Sunday, July 5, 2020

Supreme Court: Puerto Rico fiscal board members ‘are not Officers of the United States’

By on June 1, 2020

(CB file)

Maintains the oversight panel’s work is local in nature

SAN JUAN — The Financial Oversight and Management Board for Puerto Rico welcomed Monday the U.S. Supreme Court’s unanimous decision that the congressionally created panel’s members are not federal officers whose appointment would require Senate confirmation.

The top court reversed and remanded, 9-0, in an opinion by Justice Stephen Breyer that the Constitution’s Appointments Clause does not restrict the appointment or selection of members of the fiscal board, who are appointed by the president, after asset manager Aurelius Investments LLC and Irrigation & Electrical Workers Union (Utier by its Spanish acronym) claimed their tenure was unconstitutional.

The decision, the board said in a statement Monday, confirms that the Puerto Rico Oversight, Management and Economic Stability Act (Promesa) established the board as an entity that is part of the government of Puerto Rico.

“The Board’s statutory responsibilities consist of primarily local duties, namely, representing Puerto Rico in bankruptcy proceedings and supervising aspects of Puerto Rico’s fiscal and budgetary policies,” Justice Breyer said in his opinion. “We therefore find that the Board members are not ‘Officers of the United States.”

The fiscal board said Promesa created a bipartisan panel, “ensuring balanced decisions to help Puerto Rico recover and prosper.”

The board added that it has “an important mandate: to help Puerto Rico recover from an unsustainable debt burden and decades of fiscal mismanagement. The Oversight Board has been renegotiating Puerto Rico’s debt and has been steadily working towards instituting long term fiscal planning and balanced budgeting,” and is “looking forward to continuing its work in the interest of the people of Puerto Rico. It is paramount that we turn the corner from this crisis as soon as we can.”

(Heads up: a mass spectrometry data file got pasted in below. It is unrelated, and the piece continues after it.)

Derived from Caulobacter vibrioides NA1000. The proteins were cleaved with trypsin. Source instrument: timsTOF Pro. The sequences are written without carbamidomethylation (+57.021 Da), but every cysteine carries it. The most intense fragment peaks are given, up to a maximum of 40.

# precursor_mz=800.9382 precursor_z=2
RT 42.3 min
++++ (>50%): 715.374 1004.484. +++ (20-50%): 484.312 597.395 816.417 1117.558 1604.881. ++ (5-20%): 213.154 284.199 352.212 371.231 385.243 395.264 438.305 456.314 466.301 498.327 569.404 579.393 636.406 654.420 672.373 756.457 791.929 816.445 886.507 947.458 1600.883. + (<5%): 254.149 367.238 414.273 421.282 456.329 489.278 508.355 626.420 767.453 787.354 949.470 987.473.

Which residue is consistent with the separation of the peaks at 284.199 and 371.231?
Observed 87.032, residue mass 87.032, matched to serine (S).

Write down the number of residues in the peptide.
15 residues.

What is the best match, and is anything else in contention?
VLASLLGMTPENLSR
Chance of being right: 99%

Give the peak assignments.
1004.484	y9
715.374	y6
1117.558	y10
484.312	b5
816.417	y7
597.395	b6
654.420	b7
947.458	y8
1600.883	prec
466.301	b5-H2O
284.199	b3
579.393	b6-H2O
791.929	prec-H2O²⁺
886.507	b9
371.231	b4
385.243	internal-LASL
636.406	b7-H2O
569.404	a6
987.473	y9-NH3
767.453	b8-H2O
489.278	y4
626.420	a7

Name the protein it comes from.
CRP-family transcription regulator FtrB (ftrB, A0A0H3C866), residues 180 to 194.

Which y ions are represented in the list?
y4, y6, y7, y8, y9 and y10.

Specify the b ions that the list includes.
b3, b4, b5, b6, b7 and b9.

Attorney Rolando Emmanuelli, who represents Utier in the case, told Caribbean Business that the unanimous ruling by the U.S. high court justices showed that they did not want to “alter the foundations of the colonial relationship between Puerto Rico and the United States, and they interpreted Promesa, which has destroyed all of the prerogative of local laws, in a way that avoided facing these issues.”

The ruling “validates the basically absolute authority the Congress has over the territories. It is bad news for Puerto Rico and the other [U.S.] territories because the court did not want to place limits to this authority exerted by the Congress, dramatically limiting the space territories have to lead a local and democratic life,” the attorney said. “The decision belittles the wide-ranging powers the oversight board has over Puerto Rico, which include the power to annul the laws approved by the legislative assembly. The ruling amplifies the all-encompassing powers of the oversight board under the Territorial Clause.”

Emmanuelli added that the ruling is “the last reincarnation of the discredited jurisprudence of the Insular Cases because it validates the broad powers of Congress over the territories,” and went as far as saying that a constitutional clause such as the Appointments Clause does not apply. He said this implies that when Congress legislates under the Territorial Clause, it has more power than the president regarding appointments, because it can exclude “officials with a lot of power” from the rigors of the Appointments Clause.